A positive attitude comes easily when life is rosy. The real trick is persevering when things go awry so you can continue to strive toward your goals.

    “The important thing to remember is that we cannot give up just because things do not work out the way we want,” Hunter says. “We must be persistent and press our way through to the end.”
    Hunter offers five tips that can help change your thinking, which in turn will change your behavior and, ultimately, change your results.

    •  Be a planner. To live your dream, you need to know what you want and have a plan for getting there. “Planning your day, week and month are critical ingredients to living your dream and purpose,” Hunter says. The “how” and “why” elements are important factors in planning, as they guide you in the direction you want to go.

    •  Be goal oriented. Once you set goals, the next step is to work on completing them. That’s why it’s important to set goals you can accomplish. Each time you can check a goal off your list, you are one step closer to what you ultimately want to achieve. “The sense of accomplishment that comes from reaching even the smallest goals will help you keep moving and striving to get your desired end,” Hunter says.

    •  Be driven for results. When you are driven, Hunter says, you have a compulsive and urgent desire to accomplish what you are seeking, whether it’s a bonus, a promotion, additional knowledge in a particular area or some other goal. The important factor is to always know what you are seeking. Results-driven people focus on meeting objectives and delivering on the goals they set.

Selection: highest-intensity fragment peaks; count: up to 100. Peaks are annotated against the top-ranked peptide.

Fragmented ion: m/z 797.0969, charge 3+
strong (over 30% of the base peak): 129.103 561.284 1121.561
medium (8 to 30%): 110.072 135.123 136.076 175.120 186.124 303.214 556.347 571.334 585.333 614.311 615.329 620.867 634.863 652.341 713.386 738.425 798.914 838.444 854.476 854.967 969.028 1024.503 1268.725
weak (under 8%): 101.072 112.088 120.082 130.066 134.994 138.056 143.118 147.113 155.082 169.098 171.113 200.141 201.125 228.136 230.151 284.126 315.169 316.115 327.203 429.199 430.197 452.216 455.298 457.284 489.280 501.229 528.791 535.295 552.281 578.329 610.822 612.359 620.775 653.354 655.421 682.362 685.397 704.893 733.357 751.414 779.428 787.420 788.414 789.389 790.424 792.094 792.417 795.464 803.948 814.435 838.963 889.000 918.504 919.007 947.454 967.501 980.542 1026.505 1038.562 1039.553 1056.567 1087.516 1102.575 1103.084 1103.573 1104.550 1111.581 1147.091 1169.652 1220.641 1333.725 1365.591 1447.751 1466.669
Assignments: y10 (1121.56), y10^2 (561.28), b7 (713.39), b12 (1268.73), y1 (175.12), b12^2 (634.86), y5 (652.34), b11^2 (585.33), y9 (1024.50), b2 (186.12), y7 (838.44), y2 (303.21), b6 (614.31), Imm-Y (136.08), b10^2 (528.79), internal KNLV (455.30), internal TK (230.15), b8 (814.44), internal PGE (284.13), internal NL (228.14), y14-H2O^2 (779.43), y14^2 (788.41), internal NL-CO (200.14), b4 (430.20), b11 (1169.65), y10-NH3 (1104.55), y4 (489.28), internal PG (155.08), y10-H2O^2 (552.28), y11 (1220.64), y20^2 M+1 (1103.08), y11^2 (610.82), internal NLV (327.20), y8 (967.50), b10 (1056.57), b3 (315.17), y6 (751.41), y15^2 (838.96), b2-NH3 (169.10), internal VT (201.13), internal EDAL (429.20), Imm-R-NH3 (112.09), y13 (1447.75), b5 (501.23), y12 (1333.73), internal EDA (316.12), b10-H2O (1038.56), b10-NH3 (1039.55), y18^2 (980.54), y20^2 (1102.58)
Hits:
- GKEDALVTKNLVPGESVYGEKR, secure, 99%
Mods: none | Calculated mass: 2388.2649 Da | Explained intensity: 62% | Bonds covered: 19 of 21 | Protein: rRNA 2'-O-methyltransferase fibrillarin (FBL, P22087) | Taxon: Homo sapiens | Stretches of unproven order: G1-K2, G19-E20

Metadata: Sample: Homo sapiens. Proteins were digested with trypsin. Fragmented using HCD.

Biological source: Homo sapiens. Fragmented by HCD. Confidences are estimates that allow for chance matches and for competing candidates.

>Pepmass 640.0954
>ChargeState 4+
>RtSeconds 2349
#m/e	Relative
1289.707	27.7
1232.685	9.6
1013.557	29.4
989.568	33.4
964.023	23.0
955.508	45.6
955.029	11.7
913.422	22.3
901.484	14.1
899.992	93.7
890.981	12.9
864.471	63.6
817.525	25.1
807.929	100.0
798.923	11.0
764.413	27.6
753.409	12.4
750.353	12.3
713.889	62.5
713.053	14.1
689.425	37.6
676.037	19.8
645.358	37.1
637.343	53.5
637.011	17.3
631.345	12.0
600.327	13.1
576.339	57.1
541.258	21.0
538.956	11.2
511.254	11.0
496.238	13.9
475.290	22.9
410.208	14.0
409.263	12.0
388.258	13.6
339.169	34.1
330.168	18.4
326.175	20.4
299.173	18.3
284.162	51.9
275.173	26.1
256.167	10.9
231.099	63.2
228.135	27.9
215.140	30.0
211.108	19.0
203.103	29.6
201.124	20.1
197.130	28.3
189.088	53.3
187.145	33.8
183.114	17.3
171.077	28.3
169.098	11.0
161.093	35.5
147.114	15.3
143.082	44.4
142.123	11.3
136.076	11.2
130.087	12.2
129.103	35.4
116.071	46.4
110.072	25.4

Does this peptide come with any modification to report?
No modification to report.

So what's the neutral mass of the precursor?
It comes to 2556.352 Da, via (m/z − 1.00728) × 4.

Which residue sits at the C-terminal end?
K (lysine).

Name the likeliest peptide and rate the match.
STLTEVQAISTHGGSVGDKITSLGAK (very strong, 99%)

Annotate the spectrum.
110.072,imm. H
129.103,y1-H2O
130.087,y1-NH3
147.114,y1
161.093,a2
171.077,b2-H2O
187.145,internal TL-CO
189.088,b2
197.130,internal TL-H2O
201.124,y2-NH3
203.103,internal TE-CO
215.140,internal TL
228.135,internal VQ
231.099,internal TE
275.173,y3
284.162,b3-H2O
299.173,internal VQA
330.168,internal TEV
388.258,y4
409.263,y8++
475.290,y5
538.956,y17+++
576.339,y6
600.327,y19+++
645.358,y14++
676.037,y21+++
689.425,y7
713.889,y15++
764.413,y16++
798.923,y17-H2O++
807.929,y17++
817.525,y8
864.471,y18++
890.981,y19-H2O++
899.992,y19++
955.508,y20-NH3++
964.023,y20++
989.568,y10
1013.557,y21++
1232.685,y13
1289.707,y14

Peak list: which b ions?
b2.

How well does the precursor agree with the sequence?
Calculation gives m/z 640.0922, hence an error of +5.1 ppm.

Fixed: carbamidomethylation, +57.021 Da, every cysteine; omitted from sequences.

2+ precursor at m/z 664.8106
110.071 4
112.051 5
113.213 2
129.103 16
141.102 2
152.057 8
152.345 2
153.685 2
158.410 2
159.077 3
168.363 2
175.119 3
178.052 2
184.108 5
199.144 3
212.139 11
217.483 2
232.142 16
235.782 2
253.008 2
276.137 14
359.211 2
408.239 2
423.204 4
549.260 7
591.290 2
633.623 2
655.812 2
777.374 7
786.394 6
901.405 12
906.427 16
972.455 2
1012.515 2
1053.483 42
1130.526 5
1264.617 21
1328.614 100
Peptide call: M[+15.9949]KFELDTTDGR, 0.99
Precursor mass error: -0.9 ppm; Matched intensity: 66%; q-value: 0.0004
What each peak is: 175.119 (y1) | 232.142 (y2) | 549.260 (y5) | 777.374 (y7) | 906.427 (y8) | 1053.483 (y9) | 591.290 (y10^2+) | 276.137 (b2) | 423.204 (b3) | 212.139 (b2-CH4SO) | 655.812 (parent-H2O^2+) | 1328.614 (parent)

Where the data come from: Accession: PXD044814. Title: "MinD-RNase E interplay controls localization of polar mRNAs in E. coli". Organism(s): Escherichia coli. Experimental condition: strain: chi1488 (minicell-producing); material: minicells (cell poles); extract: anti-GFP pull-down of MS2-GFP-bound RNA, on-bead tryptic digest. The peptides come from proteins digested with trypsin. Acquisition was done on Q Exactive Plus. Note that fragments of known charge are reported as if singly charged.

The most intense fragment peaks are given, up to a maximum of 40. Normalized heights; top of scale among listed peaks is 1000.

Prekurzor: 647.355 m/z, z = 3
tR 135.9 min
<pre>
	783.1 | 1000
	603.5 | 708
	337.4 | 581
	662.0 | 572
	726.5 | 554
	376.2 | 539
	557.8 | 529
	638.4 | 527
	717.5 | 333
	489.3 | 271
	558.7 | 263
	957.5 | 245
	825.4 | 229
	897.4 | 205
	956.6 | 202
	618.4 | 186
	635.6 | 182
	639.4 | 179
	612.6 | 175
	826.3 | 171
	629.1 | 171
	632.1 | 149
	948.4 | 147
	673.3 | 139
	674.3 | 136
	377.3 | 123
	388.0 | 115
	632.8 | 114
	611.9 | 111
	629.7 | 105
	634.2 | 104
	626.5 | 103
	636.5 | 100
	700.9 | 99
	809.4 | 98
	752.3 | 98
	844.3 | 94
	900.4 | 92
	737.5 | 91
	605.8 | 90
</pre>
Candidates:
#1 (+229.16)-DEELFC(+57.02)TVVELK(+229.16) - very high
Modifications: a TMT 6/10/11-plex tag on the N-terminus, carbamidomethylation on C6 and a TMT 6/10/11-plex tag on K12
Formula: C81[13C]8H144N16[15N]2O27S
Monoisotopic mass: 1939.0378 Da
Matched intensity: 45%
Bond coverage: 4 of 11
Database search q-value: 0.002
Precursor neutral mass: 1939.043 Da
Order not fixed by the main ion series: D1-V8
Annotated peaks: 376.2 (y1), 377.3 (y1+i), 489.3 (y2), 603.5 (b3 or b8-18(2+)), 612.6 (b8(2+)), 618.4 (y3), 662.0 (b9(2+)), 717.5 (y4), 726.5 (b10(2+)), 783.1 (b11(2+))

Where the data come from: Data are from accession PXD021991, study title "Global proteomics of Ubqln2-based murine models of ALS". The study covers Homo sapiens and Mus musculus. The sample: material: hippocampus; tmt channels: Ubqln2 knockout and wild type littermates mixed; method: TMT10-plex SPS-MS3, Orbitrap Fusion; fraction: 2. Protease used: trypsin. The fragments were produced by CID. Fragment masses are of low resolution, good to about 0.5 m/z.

•  Have a winning attitude. You must be determined, dedicated and devoted to succeed. “You should never give up on your goals and dreams simply because something goes wrong or you are not getting where you hoped to be fast enough,” Hunter says.

    •  Be focused. When you are focused, you have a clear perception and understanding of what you want to accomplish and where you need to go to get there. “Think about long-distance runners who will run a 26-mile marathon,” Hunter says. “They find their pace and then they stay with it. They may get weary and tired, but they find their zone and stay focused and concentrate on what is needed to get to the end.”

    “Plenty of stories can be told about people who failed in the beginning, but made it to the top of their profession because they did not give up after being told they weren’t good enough,” Hunter says.
    “The ability to keep trying and pushing no matter how many failures or obstacles you hit is the power of perseverance and is what ‘Win-Ability’ is all about.”

    About Darlene Hunter

    Darlene Hunter, (www.darlenehunter.com), is president of Darlene Hunter & Associates, LLC, a motivational / inspirational speaker, author, life and business coach, and award-winning radio talk show host. Her new book, “Win-Ability, Navigating through Life’s Challenges with a Winning Attitude,” is her fourth on the theme of perseverance. She is the host of “The Darlene Hunter Show”, winner of the Fishbowl Radio Network 2013 Distance Show Of The Year Award. Hunter has been a top performer in management for more than 30 years.